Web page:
FORT MYERS - A Fort Myers tax preparation service is accused of grossly overcharging customers and one woman wonders why part of her refund disappeared.
Fox 4 has received more than a half dozen complaints about Loan Buy Sell, or LBS. The tax preparation service has offices across the state and a long trail of complaints.
"They quoted me a price of $75 to file my taxes," said Chrystal Mitchell, a single mother who works part time.
Mitchell brought in a simple 1040 EZ return that can be done online for free. The company told her she would get a refund check for $8109. Her actual return was more than $1000 less than that. She says the company refused to give her any paperwork or receipts.
"They told me they charged me $475 to file my taxes," said Mitchell, who said the original quote was $75.
That still leaves nearly $600 missing from her return.
"It vanished," she said. "I have no clue where that money went to."
Neither does Mary Feichthaler, a Cape Coral licensed CPA, who agreed to take a look at Chrystal's tax forms.
"You certainly got overcharged," Feichthaler told Chrystal.
"For a 1040 EZ I would say she should have been charged a fraction of what she was charged," said Feicthaler.
We were unable to find a phone number on the company's main Web site so we went to their Fort Myers office located at 2950 Winkler Avenue. It turns out they were slapped with a cease and desist order by the city of Fort Myers on Feb. 14.
According to Code Enforcement, LBS didn't pass inspections needed to obtain a license and was closed for putting up hundreds of illegal advertisement signs around the city - after repeated warnings and citations.
Fox 4 found more complaints on consumer Web sites. Other customers reported similar concerns as Chrystal.
Feichthaler says it's a good reminder to know who you're dealing with.
"It sounds like someone was trying to make some money over tax season," said Feichthaler, "by taking advantage of people who really need a quick refund."
Fort Myers police say this is a civil matter. The IRS says they can't comment.
Code Enforcement says the company could open back up as early as Friday if they remove their signs and pay more than $2200 in fines.
- Check the preparer’s qualifications. All paid tax return preparers are required to have a Preparer Tax Identification Number. In addition to making sure they have a PTIN, ask if the preparer belongs to a professional organization and attends continuing education classes.
- Check on the preparer’s history. Check with the Better Business Bureau to see if the preparer has a questionable history. Also check for any disciplinary actions and for the status of their licenses. For certified public accountants, check with the state boards of accountancy. For attorneys, check with the state bar associations. For enrolled agents, check with the IRS Office of Enrollment.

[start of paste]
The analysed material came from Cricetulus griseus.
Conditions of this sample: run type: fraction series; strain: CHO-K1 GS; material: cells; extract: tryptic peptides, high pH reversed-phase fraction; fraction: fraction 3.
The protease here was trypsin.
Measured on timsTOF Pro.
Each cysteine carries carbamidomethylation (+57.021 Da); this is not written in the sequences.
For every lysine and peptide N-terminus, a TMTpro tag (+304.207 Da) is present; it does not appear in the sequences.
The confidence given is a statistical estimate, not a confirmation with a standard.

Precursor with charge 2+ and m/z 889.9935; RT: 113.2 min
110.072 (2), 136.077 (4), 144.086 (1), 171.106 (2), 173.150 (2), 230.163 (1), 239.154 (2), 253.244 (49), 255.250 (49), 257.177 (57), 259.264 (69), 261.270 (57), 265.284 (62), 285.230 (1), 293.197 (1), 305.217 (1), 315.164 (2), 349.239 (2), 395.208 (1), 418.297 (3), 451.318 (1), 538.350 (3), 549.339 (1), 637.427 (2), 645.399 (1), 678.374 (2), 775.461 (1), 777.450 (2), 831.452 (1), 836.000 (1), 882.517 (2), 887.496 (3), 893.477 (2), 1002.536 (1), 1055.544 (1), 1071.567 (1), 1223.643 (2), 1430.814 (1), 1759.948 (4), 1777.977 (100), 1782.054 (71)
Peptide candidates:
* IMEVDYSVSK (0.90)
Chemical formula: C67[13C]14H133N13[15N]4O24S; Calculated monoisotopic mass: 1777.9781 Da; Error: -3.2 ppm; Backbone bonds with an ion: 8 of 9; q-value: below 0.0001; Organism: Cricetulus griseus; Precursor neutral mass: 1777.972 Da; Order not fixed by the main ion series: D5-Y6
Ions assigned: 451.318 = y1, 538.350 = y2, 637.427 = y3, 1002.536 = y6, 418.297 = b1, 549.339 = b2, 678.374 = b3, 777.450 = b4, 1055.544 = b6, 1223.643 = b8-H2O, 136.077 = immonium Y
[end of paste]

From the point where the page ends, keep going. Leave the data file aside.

- Ask about service fees. Avoid preparers who base their fee on a percentage of your refund or those who claim they can obtain larger refunds than other preparers can. Also, always make sure any refund due is sent to you or deposited into an account in your name. Taxpayers should not deposit their refund into a preparer’s bank account.
- Ask to e-file your return. Make sure your preparer offers IRS e-file. Any paid preparer who prepares and files more than 10 returns for clients must file the returns electronically, unless the client opts to file a paper return. IRS has safely and securely processed more than one billion individual tax returns since the debut of electronic filing in 1990.
- Make sure the preparer is accessible. Make sure you will be able to contact the tax preparer after you file your return, even after the April 15 due date. This may be helpful in the event questions arise about your tax return.
- Provide records and receipts. Reputable preparers will request to see your records and receipts. They will ask you questions to determine your total income and your qualifications for deductions, credits and other items. Do not use a preparer who is willing to e-file your return by using your last pay stub before you receive your Form W-2. This is against IRS e-file rules.
- Never sign a blank return. Avoid tax preparers that ask you to sign a blank tax form.
- Review the entire return before signing. Before you sign your tax return, review it and ask questions. Make sure you understand everything and are comfortable with the accuracy of the return before you sign it.
- Make sure the preparer signs and includes their PTIN. A paid preparer must sign the return and include their PTIN as required by law. The preparer must also give you a copy of the return.
- Report abusive tax preparers to the IRS. You can report abusive tax preparers and suspected tax fraud to the IRS on Form 14157, Complaint: Tax Return Preparer. If you suspect a return preparer filed or altered a return without your consent, you should also file Form 14157-A, Return Preparer Fraud or Misconduct Affidavit. Download the forms on the IRS.gov website or order them by mail at 800-TAX-FORM (800-829-3676).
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